The Football World Cup in Russia offers great opportunities to be creative with data analysis. Nowadays it is unthinkable to disregard data in modern football. Top clubs already employ young laptop trainers who try to mantle the ultimate football machine using statistical analysis en lot’s of data as their weapon of choice.
All dry statistics aside: football still thrives largely on emotions. Especially during the WC football whole nations hold their breaths when their national pride battles for eternal glory. I also love to ride this emotional rollercoaster when our Clockwork Orange faces a tough opponent.
This presented a perfect opportunity to measure all these rollercoaster emotions. Sadly, the Dutch national football teams shines in absence. Therefore I’ve chosen to analyse the semi finals face off between Croatia and England. All is done from English perspective; as a Dutchman, my proficiency of the Croatian language is virtually non-existent.
Twitter is a great way to find out what large groups of people feel and think about a certain topic. Every tweet contains positive and negative words. Do you count more positive words than negative ones? Then the tweet has a positive sentiment overall. The opposite is also very true.
This simpel method however has a drawback: sentimental values tend to shift by reading it within the context of other words. For example, irony, sarcasm or sayings can switch the polarity of the sentiment.
This drawback becomes relatively smaller by gathering lot’s of tweets. For this game a total of 268.000 tweets where downloaded. This amount could be enough to plot a reasonably reliable sentiment-curve.
It turned out to be an epic match. The English rapidly scored a fifth minute leading goal, but the Croatians marked an equalizer in the 68th minute and pushed the game into extra time. There they dipped the English in mourning by scoring again: 2-1 final score, shattering England’s dream of new WC success since 1966.
The figure below is crystal clear. You can easily see the flow of events from English perspective. I summarized my the most striking observations
Before the match, English fans felt it was already decided: #Footballiscominghome dominated t Twitter for days. This positive sentiment is clearly seen in this time period.
“Got my red England shirt on not been washed smells of beer but who cares it’s coming home #ENGCRO”
The national anthems create a small spike of positive emotions. Many tweets reflect this sentiment:
“I half expected the English fans to start singing “FOOTBALLS COMING HOME” during the national anthem and I’m lowkey…#ENGCRO “
De beautiful free kick of Kieran Trippier causes extacy among English twitter fans. The big spike upwards around 20:08 hours is clearly seen.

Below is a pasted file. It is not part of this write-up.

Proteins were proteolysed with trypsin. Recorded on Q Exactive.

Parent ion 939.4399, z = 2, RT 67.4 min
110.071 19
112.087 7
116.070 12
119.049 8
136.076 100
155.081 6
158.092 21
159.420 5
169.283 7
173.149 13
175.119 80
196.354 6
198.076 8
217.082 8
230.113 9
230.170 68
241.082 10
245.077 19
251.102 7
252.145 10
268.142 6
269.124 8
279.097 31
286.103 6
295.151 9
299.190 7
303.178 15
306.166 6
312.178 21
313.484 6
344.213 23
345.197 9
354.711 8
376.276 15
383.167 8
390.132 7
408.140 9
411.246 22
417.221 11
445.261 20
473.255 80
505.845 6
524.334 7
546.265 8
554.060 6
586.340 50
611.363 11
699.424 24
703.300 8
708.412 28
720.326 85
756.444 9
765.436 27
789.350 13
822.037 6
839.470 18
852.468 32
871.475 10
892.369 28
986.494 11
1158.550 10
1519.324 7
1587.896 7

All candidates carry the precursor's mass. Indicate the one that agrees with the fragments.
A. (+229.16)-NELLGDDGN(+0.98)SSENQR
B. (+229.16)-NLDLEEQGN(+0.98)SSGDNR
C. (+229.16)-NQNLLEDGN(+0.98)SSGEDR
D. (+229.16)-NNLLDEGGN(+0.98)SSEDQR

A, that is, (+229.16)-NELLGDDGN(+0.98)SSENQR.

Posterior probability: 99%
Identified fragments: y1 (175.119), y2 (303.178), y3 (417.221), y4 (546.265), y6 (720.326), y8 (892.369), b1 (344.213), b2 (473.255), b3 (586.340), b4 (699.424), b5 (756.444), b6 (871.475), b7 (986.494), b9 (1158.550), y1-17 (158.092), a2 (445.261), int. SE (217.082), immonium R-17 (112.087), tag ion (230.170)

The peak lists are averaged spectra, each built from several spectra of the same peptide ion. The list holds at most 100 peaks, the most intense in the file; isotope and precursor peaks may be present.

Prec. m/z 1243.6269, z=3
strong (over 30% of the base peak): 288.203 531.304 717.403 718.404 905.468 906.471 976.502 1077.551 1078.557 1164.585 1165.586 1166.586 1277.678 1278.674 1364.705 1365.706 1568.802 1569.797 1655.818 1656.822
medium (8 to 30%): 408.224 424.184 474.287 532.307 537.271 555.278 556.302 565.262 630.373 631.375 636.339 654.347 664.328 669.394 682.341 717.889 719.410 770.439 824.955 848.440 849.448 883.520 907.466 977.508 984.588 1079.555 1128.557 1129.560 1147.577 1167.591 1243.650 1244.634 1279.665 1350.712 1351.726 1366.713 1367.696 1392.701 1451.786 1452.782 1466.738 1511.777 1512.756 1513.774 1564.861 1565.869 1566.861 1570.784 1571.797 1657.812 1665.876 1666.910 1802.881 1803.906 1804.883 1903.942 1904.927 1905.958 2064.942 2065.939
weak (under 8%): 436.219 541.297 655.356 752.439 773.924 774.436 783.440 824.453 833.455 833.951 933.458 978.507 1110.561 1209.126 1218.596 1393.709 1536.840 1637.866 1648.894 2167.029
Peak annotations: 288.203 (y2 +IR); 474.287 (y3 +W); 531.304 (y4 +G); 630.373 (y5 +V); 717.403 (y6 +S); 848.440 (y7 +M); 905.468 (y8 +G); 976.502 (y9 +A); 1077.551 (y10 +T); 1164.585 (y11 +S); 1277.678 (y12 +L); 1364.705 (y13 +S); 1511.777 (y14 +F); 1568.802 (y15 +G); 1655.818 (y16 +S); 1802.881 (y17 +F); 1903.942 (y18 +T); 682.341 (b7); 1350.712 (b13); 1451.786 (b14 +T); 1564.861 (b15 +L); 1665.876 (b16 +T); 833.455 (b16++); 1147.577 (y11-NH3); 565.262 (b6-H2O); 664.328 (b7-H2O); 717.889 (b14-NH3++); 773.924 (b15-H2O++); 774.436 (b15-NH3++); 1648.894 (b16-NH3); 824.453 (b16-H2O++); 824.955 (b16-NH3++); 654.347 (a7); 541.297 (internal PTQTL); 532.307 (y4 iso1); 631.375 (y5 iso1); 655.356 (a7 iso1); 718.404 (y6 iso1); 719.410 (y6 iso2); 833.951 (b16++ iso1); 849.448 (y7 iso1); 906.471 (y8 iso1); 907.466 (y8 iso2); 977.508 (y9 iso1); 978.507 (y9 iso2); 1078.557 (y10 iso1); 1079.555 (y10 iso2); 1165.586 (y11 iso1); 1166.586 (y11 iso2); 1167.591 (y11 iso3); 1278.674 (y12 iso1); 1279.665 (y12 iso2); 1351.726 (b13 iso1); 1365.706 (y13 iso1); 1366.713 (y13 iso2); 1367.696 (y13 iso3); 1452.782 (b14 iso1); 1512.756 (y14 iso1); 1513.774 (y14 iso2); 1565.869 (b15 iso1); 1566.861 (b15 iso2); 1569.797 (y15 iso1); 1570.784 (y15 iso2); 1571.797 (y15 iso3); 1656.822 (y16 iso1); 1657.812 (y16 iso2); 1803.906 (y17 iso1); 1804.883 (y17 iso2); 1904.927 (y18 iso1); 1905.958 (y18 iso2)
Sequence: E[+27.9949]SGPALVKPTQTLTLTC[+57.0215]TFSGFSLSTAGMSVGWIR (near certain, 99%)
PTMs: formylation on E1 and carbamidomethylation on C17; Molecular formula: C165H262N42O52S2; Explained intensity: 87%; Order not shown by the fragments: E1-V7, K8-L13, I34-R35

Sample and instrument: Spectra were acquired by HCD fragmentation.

“Yes TRIPPIER! You beauty! #BuryLad #ENGCRO #ThreeLions #ITSCOMINGHOME
Ivan Perisic heads in the 1-1 equalizer in the 65ste minute and this causes the most negative sentiment in the entire match. English tweets are not happy at all:
“Shit! Croatia equalise. That was coming, to be fair… #ENGCRO #WorldCup2018 England 1 – Croatia 1.”
“That’s bad. That’s very bad. #ENGCRO”
In extra time Mario Madzukic scores the liberating 2-1 for the Croatian side. It’s remarkable that the disappointment amongst Twittering England is much less negative than the 1-1
“So, it’s not coming home then?! U0001f62e #ENGCRO”
“WOW! England finally breaks! 2-1 Croatia! #WorldCup #ENGCRO”
Shortly after the final whistle, tweets cumulate to a very positive sentiment. A glance at these tweets shows that the whole nation is proud at what the Three Lions have achieved. Many fans act as real sportsmans and congratulate Croatia with their victory.
“As much as I wanted an English victory, has to be said the best team won…congratulations #Croatia good luck on Sunday. #WorldCup #ENGCRO”
“Proud of the #eng team, we outlasted some of the best international teams and have been a joy to watch.… #ENGCRO”
The data science techniques behind this analysis is suitable with many forms of unstructured tekst. Think about public information like fora, customer reviews or page content. Also private informatie like e-mail and correspondence is suited for the job. Do you want to try this technique for your business? Please feel free to contact me
Behind this analysis is a technical step-by-step-plan and programming code in R. Please send me a message if you would like to learn more about this. I’d love to discuss this with you.
Roeland van der Molen is managing consultant at Leissner & Van der Molen. As a legal and data professional he has developed himself the last ten years into an allround number cruncher. He helpt clients to get more grip on their data, facts and figures and build an effective strategy from this. ”Innovation starts from your base”.